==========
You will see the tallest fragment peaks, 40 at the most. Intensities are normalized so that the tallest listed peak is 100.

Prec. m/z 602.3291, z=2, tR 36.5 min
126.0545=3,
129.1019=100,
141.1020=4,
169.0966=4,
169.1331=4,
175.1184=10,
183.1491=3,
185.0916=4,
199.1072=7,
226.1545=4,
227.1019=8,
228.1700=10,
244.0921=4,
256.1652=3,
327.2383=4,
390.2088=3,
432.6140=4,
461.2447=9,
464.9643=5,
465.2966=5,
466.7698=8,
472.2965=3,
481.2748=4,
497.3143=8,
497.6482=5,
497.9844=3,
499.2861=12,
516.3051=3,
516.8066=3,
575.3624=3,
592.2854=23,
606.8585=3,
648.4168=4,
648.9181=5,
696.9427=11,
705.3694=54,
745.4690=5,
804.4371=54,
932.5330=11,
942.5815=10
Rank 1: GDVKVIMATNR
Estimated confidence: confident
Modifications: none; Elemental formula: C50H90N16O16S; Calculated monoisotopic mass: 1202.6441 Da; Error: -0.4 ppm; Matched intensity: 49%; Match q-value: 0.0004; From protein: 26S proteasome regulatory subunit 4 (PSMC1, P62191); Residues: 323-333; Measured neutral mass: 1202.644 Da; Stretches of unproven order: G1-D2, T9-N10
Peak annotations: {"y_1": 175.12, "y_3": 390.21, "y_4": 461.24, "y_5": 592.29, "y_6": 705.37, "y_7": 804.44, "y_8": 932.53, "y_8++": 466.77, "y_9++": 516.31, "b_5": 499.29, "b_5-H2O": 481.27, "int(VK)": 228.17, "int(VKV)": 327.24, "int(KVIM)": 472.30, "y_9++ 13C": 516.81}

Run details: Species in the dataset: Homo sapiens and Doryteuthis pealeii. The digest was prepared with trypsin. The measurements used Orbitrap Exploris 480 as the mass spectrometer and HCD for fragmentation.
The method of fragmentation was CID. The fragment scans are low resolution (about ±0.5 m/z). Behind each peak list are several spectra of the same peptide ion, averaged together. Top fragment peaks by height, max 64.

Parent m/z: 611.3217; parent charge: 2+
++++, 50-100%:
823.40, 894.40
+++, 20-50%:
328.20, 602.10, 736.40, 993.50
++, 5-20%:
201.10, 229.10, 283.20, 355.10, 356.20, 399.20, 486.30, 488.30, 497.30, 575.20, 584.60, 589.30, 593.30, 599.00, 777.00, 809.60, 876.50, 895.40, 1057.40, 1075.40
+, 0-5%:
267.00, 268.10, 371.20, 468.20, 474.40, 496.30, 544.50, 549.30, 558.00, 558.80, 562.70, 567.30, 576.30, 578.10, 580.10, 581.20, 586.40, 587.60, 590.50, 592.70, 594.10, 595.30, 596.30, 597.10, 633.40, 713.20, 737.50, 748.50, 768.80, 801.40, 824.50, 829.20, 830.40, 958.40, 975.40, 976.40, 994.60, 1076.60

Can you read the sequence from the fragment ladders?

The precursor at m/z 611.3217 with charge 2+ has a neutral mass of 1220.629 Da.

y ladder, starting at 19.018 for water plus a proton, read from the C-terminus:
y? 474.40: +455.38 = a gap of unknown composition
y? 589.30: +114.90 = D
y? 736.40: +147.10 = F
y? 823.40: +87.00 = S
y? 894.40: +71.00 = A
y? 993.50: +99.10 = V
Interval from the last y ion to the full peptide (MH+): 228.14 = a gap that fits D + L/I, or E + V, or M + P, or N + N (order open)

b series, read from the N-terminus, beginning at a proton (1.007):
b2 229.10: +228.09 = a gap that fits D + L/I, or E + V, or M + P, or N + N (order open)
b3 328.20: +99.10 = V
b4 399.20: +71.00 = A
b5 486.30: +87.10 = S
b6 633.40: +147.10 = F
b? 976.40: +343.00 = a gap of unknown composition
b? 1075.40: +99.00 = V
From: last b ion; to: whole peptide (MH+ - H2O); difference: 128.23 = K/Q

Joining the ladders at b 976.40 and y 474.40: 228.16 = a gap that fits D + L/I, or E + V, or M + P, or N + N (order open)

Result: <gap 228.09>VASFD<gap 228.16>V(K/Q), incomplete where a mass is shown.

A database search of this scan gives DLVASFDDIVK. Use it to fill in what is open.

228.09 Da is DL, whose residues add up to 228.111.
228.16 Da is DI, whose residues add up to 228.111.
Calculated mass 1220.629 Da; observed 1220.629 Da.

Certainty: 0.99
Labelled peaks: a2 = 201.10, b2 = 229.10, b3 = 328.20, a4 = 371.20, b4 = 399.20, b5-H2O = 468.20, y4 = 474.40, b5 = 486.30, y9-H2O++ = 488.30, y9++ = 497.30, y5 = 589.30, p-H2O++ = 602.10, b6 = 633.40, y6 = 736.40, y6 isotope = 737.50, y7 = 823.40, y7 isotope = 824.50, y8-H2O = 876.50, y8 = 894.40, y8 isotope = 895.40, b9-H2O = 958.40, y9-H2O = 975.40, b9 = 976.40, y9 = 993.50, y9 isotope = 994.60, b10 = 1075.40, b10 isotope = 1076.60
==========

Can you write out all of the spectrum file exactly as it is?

You will see the tallest fragment peaks, 40 at the most. Intensities are normalized so that the tallest listed peak is 100.

Prec. m/z 602.3291, z=2, tR 36.5 min
126.0545=3,
129.1019=100,
141.1020=4,
169.0966=4,
169.1331=4,
175.1184=10,
183.1491=3,
185.0916=4,
199.1072=7,
226.1545=4,
227.1019=8,
228.1700=10,
244.0921=4,
256.1652=3,
327.2383=4,
390.2088=3,
432.6140=4,
461.2447=9,
464.9643=5,
465.2966=5,
466.7698=8,
472.2965=3,
481.2748=4,
497.3143=8,
497.6482=5,
497.9844=3,
499.2861=12,
516.3051=3,
516.8066=3,
575.3624=3,
592.2854=23,
606.8585=3,
648.4168=4,
648.9181=5,
696.9427=11,
705.3694=54,
745.4690=5,
804.4371=54,
932.5330=11,
942.5815=10
Rank 1: GDVKVIMATNR
Estimated confidence: confident
Modifications: none; Elemental formula: C50H90N16O16S; Calculated monoisotopic mass: 1202.6441 Da; Error: -0.4 ppm; Matched intensity: 49%; Match q-value: 0.0004; From protein: 26S proteasome regulatory subunit 4 (PSMC1, P62191); Residues: 323-333; Measured neutral mass: 1202.644 Da; Stretches of unproven order: G1-D2, T9-N10
Peak annotations: {"y_1": 175.12, "y_3": 390.21, "y_4": 461.24, "y_5": 592.29, "y_6": 705.37, "y_7": 804.44, "y_8": 932.53, "y_8++": 466.77, "y_9++": 516.31, "b_5": 499.29, "b_5-H2O": 481.27, "int(VK)": 228.17, "int(VKV)": 327.24, "int(KVIM)": 472.30, "y_9++ 13C": 516.81}

Run details: Species in the dataset: Homo sapiens and Doryteuthis pealeii. The digest was prepared with trypsin. The measurements used Orbitrap Exploris 480 as the mass spectrometer and HCD for fragmentation.
The method of fragmentation was CID. The fragment scans are low resolution (about ±0.5 m/z). Behind each peak list are several spectra of the same peptide ion, averaged together. Top fragment peaks by height, max 64.

Parent m/z: 611.3217; parent charge: 2+
++++, 50-100%:
823.40, 894.40
+++, 20-50%:
328.20, 602.10, 736.40, 993.50
++, 5-20%:
201.10, 229.10, 283.20, 355.10, 356.20, 399.20, 486.30, 488.30, 497.30, 575.20, 584.60, 589.30, 593.30, 599.00, 777.00, 809.60, 876.50, 895.40, 1057.40, 1075.40
+, 0-5%:
267.00, 268.10, 371.20, 468.20, 474.40, 496.30, 544.50, 549.30, 558.00, 558.80, 562.70, 567.30, 576.30, 578.10, 580.10, 581.20, 586.40, 587.60, 590.50, 592.70, 594.10, 595.30, 596.30, 597.10, 633.40, 713.20, 737.50, 748.50, 768.80, 801.40, 824.50, 829.20, 830.40, 958.40, 975.40, 976.40, 994.60, 1076.60

Can you read the sequence from the fragment ladders?

The precursor at m/z 611.3217 with charge 2+ has a neutral mass of 1220.629 Da.

y ladder, starting at 19.018 for water plus a proton, read from the C-terminus:
y? 474.40: +455.38 = a gap of unknown composition
y? 589.30: +114.90 = D
y? 736.40: +147.10 = F
y? 823.40: +87.00 = S
y? 894.40: +71.00 = A
y? 993.50: +99.10 = V
Interval from the last y ion to the full peptide (MH+): 228.14 = a gap that fits D + L/I, or E + V, or M + P, or N + N (order open)

b series, read from the N-terminus, beginning at a proton (1.007):
b2 229.10: +228.09 = a gap that fits D + L/I, or E + V, or M + P, or N + N (order open)
b3 328.20: +99.10 = V
b4 399.20: +71.00 = A
b5 486.30: +87.10 = S
b6 633.40: +147.10 = F
b? 976.40: +343.00 = a gap of unknown composition
b? 1075.40: +99.00 = V
From: last b ion; to: whole peptide (MH+ - H2O); difference: 128.23 = K/Q

Joining the ladders at b 976.40 and y 474.40: 228.16 = a gap that fits D + L/I, or E + V, or M + P, or N + N (order open)

Result: <gap 228.09>VASFD<gap 228.16>V(K/Q), incomplete where a mass is shown.

A database search of this scan gives DLVASFDDIVK. Use it to fill in what is open.

228.09 Da is DL, whose residues add up to 228.111.
228.16 Da is DI, whose residues add up to 228.111.
Calculated mass 1220.629 Da; observed 1220.629 Da.

Certainty: 0.99
Labelled peaks: a2 = 201.10, b2 = 229.10, b3 = 328.20, a4 = 371.20, b4 = 399.20, b5-H2O = 468.20, y4 = 474.40, b5 = 486.30, y9-H2O++ = 488.30, y9++ = 497.30, y5 = 589.30, p-H2O++ = 602.10, b6 = 633.40, y6 = 736.40, y6 isotope = 737.50, y7 = 823.40, y7 isotope = 824.50, y8-H2O = 876.50, y8 = 894.40, y8 isotope = 895.40, b9-H2O = 958.40, y9-H2O = 975.40, b9 = 976.40, y9 = 993.50, y9 isotope = 994.60, b10 = 1075.40, b10 isotope = 1076.60